Process control in aluminum foam production using real-time x-ray radioscopy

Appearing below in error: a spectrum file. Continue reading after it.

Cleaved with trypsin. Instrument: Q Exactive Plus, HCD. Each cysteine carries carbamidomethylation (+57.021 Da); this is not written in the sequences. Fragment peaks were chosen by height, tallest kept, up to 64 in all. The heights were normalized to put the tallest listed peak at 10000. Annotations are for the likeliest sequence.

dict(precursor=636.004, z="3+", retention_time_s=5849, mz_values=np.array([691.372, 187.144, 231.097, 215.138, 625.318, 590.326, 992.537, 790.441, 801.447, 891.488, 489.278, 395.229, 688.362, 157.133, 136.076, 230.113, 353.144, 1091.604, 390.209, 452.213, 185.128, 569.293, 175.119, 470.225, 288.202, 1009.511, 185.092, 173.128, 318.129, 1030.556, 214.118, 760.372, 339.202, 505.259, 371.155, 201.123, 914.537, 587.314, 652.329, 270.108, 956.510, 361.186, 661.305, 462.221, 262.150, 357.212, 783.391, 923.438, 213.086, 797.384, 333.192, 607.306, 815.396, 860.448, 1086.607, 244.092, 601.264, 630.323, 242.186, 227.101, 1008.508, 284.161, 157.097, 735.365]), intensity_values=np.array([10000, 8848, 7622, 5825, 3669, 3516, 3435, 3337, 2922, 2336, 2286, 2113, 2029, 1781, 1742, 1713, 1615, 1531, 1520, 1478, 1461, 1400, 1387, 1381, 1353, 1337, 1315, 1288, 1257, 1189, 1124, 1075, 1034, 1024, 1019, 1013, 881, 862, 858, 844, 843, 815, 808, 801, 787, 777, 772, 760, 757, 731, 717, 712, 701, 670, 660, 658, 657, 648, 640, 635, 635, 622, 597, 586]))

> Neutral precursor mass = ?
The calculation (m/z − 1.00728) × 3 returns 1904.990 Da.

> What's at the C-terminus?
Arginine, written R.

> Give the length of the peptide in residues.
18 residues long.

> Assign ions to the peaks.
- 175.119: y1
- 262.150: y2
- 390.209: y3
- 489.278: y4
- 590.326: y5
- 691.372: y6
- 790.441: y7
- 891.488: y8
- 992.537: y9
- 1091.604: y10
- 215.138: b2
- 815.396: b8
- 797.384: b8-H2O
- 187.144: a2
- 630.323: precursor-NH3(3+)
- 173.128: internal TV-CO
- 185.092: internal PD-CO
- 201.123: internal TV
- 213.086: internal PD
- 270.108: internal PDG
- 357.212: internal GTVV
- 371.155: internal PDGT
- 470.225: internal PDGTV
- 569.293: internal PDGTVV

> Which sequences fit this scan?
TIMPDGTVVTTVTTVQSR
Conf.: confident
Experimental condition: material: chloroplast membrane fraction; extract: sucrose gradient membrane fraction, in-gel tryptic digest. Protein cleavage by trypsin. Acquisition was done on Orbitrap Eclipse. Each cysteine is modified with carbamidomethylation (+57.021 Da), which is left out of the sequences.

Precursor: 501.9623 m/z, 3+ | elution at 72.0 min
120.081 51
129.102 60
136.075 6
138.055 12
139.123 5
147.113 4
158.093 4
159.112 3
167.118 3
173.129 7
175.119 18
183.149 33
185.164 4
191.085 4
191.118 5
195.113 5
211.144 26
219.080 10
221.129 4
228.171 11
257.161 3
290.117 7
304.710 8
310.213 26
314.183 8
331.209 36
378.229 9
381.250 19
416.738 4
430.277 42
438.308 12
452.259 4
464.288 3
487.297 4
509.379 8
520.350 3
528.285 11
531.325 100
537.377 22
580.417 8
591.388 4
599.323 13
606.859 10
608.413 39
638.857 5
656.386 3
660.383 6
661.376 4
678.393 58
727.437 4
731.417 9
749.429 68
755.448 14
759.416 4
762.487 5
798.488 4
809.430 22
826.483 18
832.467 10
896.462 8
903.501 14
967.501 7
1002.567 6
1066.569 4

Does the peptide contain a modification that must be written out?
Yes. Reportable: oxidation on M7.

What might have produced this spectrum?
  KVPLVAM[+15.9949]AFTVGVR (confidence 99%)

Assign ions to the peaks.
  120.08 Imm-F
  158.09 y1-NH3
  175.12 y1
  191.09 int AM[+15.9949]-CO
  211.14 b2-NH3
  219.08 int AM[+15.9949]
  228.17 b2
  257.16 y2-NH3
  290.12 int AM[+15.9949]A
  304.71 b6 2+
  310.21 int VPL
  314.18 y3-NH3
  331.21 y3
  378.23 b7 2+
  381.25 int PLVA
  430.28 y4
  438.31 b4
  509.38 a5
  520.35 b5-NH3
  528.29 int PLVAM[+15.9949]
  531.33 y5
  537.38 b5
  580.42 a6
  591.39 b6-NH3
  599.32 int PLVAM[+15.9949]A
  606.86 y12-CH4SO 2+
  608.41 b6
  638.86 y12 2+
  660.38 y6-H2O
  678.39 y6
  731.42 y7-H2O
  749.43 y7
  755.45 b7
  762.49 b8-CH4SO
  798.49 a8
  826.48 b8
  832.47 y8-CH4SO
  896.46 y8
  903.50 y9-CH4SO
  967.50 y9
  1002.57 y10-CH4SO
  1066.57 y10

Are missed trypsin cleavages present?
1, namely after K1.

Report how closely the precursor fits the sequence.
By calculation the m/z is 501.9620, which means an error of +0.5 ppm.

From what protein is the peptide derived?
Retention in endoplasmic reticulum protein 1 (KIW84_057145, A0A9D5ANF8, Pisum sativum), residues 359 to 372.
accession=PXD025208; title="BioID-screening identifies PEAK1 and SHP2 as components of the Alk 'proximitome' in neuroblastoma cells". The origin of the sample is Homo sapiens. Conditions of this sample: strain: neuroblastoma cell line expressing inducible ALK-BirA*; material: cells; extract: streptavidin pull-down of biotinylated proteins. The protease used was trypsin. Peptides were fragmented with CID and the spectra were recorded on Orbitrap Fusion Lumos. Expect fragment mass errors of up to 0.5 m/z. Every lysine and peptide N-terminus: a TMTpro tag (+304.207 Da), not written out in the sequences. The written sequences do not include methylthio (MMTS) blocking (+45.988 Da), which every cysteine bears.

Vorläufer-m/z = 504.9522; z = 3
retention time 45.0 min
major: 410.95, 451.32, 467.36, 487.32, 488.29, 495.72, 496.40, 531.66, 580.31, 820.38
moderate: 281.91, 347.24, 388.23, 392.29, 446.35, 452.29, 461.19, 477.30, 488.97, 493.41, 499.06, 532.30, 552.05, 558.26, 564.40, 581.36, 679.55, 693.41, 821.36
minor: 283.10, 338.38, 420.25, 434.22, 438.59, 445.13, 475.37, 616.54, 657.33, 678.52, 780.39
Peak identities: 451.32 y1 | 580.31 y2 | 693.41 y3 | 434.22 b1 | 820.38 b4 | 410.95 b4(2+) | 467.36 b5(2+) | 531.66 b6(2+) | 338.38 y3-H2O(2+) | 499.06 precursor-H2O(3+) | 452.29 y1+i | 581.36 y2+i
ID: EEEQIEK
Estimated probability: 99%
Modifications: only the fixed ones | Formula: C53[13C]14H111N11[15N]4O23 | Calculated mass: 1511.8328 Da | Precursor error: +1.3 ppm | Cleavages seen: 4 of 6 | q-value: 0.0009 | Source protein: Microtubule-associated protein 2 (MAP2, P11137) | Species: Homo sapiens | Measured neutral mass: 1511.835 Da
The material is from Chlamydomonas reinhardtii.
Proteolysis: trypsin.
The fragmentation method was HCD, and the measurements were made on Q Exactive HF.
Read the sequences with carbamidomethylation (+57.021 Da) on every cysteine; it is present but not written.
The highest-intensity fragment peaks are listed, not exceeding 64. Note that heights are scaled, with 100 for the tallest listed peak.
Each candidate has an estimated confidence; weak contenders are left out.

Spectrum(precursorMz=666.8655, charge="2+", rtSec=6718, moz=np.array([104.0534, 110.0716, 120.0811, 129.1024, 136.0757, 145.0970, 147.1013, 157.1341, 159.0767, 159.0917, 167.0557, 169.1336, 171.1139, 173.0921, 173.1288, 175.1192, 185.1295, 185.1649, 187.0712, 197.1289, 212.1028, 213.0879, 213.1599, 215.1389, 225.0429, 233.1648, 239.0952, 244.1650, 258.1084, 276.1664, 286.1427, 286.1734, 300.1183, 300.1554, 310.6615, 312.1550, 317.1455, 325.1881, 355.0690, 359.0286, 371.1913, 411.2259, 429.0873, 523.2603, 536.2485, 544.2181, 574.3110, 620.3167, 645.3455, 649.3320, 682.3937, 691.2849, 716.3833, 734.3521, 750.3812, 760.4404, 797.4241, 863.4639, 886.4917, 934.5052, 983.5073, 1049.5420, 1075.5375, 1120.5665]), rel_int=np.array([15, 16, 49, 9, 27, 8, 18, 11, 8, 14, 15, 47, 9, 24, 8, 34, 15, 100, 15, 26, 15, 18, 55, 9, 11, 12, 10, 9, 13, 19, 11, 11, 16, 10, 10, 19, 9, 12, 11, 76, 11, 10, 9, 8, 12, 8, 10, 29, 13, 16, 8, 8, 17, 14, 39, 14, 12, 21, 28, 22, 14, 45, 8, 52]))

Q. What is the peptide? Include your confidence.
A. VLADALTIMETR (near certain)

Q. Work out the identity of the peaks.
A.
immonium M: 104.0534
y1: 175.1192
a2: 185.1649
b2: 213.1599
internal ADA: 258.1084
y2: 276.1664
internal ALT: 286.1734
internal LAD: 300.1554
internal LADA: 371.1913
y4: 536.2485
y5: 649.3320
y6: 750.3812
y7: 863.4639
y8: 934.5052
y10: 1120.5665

Aluminum alloy foams were created by expanding foamable precursors containing a gas-releasing blowing agent in a dense metallic matrix. The precursors were prepared in two different ways: either by hot-compaction of powder mixtures or by thixocasting of billets obtained by cold compaction of powder blends. Foam evolution was visualized by means of real-time X-ray radioscopy with image frequencies ranging up to 18 Hz and spatial resolutions down to 10 µm. The difference in pore formation between the two processing routes could be studied. Rupture of cell walls during foam expansion could be visualized, critical rupture thickness measured, and the time-scale of the rupture process estimated. By manufacturing foam precursors in which defects were incorporated deliberately, the question of the origin of very large pores in solid metal foams could be examined. By forced cooling of liquid metal foams while recording their structure, the importance of solidification-induced changes of foam morphology was illustrated.